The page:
Participant

      Hi Tracey,

      I have been Stage IV for almost 2 years, and I have failed every treatment until now. I was diagnosed with brain mets in Oct/09, (2 at 5mm and a dozen or more at 1mm), had WBR and went on Temodar, had 2 more 5mm brain mets in spring 2010, and had gamma knife SRS on the 4 (5mm) mets in May. Then I had a mastectomy for breast mets in Aug, and I'm now on the ipilimumab compassionate use trial since Sept. I don't have my latest CT results yet, but I can tell you that my sub-qs have all but melted away. This is the best response I've ever had to any treatment. 

      I can tell you from experience that your Mom is feeling weak and disinterested because of the chemo. I went through the same thing last Christmas when I did Temodar. Whatever chemo does to the patient, it makes them feel like this is it, this is the beginning of the end. That's how I felt last year. I remember thinking, and even saying, that it was my last Christmas. But once I stopped chemo last year, those thoughts went away as well. So here I am still, with yet another Christmas under my belt and feeling absolutely wonderful!  

      If you are considering a B-RAF inhibitor, your mom will have to first have genetic profiling done to see if she has the B-RAF V600E mutation. Ask her doctor about that.  I wish you both the best of luck with treatments. Merry Christmas, and a healthy, happy New Year.

      Hugs

      Sharyn, Stage IV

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      Sharyn
      Participant

      Hi Tracey,

      I have been Stage IV for almost 2 years, and I have failed every treatment until now. I was diagnosed with brain mets in Oct/09, (2 at 5mm and a dozen or more at 1mm), had WBR and went on Temodar, had 2 more 5mm brain mets in spring 2010, and had gamma knife SRS on the 4 (5mm) mets in May. Then I had a mastectomy for breast mets in Aug, and I'm now on the ipilimumab compassionate use trial since Sept. I don't have my latest CT results yet, but I can tell you that my sub-qs have all but melted away. This is the best response I've ever had to any treatment. 

      I can tell you from experience that your Mom is feeling weak and disinterested because of the chemo. I went through the same thing last Christmas when I did Temodar. Whatever chemo does to the patient, it makes them feel like this is it, this is the beginning of the end. That's how I felt last year. I remember thinking, and even saying, that it was my last Christmas. But once I stopped chemo last year, those thoughts went away as well. So here I am still, with yet another Christmas under my belt and feeling absolutely wonderful!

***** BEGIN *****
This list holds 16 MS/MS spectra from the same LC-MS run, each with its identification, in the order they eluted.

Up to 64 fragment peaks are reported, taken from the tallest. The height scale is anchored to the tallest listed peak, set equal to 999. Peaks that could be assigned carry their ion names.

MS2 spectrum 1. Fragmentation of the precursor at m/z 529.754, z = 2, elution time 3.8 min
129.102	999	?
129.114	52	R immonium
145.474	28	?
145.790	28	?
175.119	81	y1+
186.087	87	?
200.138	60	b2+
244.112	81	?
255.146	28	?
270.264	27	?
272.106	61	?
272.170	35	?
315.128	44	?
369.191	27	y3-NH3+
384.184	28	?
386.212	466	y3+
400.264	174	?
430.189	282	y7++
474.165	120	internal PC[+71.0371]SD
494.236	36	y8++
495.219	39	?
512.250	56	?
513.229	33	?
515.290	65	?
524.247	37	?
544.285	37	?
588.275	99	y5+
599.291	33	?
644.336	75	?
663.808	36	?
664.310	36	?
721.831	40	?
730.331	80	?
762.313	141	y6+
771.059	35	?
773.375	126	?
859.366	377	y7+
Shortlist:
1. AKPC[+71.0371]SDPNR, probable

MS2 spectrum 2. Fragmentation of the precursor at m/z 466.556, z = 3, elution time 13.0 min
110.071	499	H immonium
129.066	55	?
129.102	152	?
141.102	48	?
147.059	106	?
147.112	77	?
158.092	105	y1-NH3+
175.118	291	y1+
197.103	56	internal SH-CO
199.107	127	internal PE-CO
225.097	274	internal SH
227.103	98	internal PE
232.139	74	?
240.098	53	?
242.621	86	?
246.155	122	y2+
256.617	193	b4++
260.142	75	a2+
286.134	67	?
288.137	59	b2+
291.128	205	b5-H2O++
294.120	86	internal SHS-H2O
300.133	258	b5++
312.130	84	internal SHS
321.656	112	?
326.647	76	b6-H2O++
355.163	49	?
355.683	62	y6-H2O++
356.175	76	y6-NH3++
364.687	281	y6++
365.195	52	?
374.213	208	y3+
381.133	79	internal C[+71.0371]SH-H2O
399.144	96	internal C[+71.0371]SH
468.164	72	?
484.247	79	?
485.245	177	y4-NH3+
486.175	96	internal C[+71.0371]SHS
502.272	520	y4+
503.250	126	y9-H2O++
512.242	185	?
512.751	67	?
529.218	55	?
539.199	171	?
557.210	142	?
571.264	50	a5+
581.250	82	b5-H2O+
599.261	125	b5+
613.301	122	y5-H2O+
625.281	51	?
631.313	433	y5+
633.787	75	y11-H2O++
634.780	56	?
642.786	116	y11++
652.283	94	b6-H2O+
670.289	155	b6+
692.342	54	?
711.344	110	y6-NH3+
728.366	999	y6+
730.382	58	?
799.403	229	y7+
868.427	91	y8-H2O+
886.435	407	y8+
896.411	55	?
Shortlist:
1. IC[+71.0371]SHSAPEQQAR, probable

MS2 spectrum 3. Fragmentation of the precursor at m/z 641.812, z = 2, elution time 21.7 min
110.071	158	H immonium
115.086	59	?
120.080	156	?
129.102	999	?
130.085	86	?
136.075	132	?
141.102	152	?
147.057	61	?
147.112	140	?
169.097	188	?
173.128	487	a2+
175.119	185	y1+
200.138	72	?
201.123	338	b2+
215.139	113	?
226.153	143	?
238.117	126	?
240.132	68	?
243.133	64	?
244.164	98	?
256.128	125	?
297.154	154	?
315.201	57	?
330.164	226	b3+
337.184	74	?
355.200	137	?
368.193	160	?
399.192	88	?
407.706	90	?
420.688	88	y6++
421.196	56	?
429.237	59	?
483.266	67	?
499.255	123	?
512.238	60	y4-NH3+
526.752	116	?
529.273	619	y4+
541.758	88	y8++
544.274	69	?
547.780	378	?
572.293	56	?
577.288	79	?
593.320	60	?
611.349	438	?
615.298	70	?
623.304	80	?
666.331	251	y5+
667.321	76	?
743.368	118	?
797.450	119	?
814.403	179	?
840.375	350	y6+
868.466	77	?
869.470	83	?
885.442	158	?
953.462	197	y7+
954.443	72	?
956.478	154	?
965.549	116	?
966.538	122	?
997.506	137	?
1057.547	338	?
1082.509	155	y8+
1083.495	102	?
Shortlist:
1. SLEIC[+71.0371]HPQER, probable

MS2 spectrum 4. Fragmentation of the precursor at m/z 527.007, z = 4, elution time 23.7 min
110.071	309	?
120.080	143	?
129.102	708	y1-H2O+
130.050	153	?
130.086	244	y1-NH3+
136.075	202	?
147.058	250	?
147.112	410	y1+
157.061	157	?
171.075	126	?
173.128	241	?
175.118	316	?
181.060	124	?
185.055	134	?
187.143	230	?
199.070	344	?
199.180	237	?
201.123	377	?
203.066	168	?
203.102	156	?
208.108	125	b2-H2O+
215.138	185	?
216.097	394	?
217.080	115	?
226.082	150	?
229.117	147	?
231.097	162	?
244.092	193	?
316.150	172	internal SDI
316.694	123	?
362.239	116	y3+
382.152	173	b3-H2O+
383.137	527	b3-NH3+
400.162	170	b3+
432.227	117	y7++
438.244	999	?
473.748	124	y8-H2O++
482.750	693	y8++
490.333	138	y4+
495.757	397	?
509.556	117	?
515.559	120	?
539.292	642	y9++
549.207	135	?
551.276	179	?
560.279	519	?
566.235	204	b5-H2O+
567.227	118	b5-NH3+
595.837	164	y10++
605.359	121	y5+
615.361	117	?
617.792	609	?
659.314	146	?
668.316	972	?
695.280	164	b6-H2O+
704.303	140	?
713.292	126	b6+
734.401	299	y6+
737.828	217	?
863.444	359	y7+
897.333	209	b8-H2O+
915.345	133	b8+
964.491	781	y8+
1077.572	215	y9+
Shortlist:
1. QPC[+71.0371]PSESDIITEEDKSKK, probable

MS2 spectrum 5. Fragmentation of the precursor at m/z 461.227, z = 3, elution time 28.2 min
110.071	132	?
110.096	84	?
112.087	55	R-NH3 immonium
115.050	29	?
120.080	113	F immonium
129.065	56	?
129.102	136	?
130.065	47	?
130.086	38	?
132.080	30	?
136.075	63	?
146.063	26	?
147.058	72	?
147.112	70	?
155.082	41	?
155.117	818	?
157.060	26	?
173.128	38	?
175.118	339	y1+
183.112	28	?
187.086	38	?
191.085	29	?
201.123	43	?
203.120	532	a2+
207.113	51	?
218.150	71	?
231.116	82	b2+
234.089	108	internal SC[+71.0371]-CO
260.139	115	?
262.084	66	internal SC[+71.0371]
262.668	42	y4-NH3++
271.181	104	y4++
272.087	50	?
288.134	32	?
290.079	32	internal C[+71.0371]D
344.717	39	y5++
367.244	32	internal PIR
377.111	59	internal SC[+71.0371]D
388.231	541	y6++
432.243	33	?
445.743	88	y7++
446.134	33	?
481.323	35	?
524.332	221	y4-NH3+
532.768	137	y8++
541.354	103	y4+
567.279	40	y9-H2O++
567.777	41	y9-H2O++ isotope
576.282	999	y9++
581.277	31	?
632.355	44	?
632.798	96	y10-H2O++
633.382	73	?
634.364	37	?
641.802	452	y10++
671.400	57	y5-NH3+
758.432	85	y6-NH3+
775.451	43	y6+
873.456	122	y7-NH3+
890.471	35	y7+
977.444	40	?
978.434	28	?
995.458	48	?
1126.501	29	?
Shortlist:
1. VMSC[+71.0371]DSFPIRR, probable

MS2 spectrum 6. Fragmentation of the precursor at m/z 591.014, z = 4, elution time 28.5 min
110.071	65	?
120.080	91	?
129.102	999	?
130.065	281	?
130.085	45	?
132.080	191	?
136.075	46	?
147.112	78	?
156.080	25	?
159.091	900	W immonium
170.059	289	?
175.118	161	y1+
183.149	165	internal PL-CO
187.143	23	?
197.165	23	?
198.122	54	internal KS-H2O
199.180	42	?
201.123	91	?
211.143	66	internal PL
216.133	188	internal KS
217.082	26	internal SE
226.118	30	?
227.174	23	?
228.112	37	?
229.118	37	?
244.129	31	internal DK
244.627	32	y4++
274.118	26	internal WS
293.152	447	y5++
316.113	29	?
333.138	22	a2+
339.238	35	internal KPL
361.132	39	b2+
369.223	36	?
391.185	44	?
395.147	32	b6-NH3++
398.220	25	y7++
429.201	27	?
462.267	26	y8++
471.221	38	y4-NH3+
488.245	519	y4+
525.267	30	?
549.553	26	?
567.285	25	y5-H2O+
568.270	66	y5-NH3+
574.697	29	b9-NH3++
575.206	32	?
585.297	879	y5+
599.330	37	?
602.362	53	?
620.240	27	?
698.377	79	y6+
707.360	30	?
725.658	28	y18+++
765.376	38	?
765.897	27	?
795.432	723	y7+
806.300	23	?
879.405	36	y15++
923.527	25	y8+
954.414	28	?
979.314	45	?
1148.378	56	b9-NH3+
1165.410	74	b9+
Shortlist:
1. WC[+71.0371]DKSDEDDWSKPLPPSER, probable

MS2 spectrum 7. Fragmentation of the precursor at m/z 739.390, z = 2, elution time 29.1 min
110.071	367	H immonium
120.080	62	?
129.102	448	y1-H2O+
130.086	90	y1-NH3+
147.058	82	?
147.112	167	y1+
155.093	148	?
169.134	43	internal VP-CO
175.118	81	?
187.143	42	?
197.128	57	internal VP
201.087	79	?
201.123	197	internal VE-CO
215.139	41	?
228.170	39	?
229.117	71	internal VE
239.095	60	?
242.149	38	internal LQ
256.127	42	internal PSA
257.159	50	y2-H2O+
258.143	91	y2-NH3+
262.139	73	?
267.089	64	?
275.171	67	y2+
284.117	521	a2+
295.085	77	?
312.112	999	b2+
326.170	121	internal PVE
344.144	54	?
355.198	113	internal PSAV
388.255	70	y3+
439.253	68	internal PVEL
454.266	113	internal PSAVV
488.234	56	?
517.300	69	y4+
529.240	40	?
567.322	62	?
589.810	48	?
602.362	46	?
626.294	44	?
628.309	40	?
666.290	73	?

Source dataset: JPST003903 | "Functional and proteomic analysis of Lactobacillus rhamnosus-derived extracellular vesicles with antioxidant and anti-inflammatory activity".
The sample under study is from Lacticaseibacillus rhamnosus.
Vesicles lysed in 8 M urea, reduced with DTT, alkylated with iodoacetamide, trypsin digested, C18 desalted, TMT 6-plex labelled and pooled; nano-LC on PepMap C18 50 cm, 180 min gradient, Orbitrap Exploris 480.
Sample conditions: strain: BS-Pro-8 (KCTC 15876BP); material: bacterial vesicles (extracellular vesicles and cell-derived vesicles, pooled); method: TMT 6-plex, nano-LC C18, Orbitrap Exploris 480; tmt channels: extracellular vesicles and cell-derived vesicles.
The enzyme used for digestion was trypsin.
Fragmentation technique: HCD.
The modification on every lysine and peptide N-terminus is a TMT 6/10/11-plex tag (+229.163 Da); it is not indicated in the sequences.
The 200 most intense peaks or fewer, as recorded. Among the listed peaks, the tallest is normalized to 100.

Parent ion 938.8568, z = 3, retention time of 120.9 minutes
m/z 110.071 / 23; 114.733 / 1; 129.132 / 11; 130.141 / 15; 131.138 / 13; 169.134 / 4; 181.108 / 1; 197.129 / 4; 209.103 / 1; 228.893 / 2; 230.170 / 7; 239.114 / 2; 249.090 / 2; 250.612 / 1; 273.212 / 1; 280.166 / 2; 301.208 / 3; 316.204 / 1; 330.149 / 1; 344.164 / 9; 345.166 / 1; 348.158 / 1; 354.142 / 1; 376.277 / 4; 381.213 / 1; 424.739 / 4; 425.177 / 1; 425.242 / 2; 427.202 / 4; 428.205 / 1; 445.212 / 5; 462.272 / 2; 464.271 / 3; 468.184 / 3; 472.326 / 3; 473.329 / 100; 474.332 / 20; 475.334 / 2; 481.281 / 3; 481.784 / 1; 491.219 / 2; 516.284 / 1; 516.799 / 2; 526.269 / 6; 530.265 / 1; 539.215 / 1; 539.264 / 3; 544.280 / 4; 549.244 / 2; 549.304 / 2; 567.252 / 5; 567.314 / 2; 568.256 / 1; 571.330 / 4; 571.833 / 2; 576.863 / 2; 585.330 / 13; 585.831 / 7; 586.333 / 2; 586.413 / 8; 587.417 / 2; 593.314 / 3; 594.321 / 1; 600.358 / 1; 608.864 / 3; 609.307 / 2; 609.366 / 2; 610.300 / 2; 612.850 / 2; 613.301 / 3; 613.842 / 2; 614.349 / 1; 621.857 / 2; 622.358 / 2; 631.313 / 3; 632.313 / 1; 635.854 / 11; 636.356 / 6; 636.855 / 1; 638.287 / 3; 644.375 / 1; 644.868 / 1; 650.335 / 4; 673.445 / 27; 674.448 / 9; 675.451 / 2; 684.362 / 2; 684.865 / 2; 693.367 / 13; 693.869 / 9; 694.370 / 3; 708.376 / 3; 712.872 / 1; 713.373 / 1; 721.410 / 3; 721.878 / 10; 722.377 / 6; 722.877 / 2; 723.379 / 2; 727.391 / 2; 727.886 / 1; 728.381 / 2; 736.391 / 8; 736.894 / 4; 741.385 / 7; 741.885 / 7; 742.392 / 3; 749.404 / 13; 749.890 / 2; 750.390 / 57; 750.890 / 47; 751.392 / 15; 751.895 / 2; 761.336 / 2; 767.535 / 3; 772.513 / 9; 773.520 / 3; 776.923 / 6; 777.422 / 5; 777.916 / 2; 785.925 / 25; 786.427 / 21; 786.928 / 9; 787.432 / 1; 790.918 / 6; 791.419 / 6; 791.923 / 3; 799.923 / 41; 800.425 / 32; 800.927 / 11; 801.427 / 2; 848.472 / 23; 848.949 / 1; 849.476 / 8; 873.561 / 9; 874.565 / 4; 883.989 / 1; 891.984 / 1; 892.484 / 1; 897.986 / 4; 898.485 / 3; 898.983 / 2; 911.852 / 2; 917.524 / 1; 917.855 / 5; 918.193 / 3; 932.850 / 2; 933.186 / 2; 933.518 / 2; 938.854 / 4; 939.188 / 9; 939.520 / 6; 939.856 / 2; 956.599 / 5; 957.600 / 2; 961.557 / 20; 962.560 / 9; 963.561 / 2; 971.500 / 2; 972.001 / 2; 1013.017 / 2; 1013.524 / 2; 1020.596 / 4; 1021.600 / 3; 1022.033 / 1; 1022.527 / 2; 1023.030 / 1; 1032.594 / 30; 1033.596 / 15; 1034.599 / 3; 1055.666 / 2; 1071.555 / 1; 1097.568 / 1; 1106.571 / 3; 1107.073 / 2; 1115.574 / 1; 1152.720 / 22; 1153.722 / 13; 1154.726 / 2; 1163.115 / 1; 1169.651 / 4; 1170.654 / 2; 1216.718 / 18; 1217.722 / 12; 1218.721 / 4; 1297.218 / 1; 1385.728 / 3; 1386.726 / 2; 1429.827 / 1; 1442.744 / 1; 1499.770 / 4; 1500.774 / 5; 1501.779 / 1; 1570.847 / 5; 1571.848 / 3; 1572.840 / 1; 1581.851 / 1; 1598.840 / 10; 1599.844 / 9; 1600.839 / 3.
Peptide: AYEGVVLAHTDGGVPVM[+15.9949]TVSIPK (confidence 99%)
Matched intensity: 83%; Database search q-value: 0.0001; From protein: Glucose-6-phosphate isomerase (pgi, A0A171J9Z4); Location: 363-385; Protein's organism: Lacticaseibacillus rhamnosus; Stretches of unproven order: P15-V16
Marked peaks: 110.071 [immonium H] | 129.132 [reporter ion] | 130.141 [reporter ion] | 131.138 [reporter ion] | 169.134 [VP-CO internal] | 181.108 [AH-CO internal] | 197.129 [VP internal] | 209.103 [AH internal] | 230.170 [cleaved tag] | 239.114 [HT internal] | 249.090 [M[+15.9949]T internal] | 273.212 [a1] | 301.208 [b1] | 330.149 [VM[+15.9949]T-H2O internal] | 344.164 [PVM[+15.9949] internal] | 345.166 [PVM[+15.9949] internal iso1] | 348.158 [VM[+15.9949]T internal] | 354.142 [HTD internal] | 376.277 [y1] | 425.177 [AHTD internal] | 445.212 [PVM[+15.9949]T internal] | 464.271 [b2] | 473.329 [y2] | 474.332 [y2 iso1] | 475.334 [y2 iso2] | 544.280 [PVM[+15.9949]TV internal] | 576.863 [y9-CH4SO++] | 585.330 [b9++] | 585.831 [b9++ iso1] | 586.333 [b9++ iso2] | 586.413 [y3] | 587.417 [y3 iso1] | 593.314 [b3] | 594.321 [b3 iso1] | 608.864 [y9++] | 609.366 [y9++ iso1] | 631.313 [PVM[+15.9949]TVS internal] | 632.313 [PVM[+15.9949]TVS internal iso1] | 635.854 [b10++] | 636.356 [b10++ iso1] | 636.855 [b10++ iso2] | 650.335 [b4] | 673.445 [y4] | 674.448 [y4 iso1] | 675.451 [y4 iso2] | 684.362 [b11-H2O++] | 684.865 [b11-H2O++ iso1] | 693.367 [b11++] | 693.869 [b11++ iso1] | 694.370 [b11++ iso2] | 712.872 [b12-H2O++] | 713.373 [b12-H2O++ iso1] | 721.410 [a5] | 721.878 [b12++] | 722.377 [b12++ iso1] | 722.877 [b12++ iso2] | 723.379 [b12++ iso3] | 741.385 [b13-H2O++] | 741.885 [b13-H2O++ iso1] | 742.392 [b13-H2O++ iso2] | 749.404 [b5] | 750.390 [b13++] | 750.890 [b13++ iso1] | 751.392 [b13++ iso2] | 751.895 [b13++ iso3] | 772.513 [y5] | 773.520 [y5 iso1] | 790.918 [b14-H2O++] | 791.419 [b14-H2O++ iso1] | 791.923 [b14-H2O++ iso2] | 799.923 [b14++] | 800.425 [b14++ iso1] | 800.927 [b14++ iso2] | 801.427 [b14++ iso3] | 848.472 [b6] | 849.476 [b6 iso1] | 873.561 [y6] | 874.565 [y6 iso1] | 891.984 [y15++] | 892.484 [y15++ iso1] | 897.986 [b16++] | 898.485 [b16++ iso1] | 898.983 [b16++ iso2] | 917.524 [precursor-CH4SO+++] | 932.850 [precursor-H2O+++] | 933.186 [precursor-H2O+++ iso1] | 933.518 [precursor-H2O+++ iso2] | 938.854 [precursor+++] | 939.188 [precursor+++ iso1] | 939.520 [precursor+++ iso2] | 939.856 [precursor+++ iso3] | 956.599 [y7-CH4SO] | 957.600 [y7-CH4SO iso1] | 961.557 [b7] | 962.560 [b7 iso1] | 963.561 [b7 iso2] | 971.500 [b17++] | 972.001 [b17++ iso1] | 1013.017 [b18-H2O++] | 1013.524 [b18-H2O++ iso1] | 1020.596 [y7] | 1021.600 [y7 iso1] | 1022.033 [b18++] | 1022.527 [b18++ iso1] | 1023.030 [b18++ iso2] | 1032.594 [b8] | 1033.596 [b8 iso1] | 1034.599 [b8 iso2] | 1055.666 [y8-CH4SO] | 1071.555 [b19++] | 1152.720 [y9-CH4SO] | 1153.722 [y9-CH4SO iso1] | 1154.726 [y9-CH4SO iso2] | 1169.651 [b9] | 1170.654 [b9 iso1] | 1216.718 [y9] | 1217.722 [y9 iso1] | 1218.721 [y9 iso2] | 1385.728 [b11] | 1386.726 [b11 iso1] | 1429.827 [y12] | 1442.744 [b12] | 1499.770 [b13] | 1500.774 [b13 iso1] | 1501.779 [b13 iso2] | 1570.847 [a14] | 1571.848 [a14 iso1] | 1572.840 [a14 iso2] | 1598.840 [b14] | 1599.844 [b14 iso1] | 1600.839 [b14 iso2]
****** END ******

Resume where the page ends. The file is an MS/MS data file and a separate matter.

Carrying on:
If you are considering a B-RAF inhibitor, your mom will have to first have genetic profiling done to see if she has the B-RAF V600E mutation. Ask her doctor about that.  I wish you both the best of luck with treatments. Merry Christmas, and a healthy, happy New Year.

      Hugs

      Sharyn, Stage IV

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      jim Breitfeller
      Participant

      Tracey,

      You may want to look into this.

       

      Antifolate Activity of Pyrimethamine Enhances Temozolomide-Induced Cytotoxicity in Melanoma Cells.

      Authors

      Chen M, Osman I, Orlow SJ 

      Institution

      Departments of Medicine and Cell Biology, and the New York University Cancer Institute Clinical Cancer Center, New York, New York.

      Source

      Mol Cancer Res 2009 May 12.

      Abstract

      Most metastatic melanoma patients fail to respond to available therapy, underscoring the need to develop more effective treatments. We screened 2,000 compounds from the Spectrum Library in human melanoma cell lines to identify compounds that enhanced the cytotoxic effect of temozolomide, a drug used to treat metastatic melanoma. Screening was done with the temozolomide-resistant melanoma cell line SK-MEL-19, and six compounds were identified that had little or no inherent cytotoxicity but significantly enhanced growth-inhibition by temozolomide. These compounds were tested in five additional melanoma cell lines. Cell proliferation and death assays were used to compare the efficacy of single agent temozolomide versus combination treatments. Effects of combination treatment on levels of DNA double-strand breaks, the DNA repair protein O(6)-methylguanine-DNA-methyltransferase, apoptosis [measured by cleaved caspase-3 and poly(ADP-ribose) polymerase], and cell cycle were examined. Pyrimethamine, an antiparasitic, sensitized melanoma cells to temozolomide. Temozolomide combined with Pyrimethamine synergistically inhibited cell proliferation in melanoma cells with combination index values of 0.7 or less. In addition, combination treatment induced cell cycle arrest and increased both DNA damage and apoptosis. The increase in cell death due to combination treatment was rescued by leucovorin. Other folate antagonists were also effective enhancers of temozolomide-induced cytotoxicity, and the effects of antifolates were also evident in gliomas. Our screening approach led to the identification of Pyrimethamine, an orally available drug that efficiently crosses the blood-brain barrier, as a potent enhancer of the efficacy of temozolomide as an antineoplastic agent via inhibition of folate metabolism.(Mol Cancer Res 2009;7(5):703-12).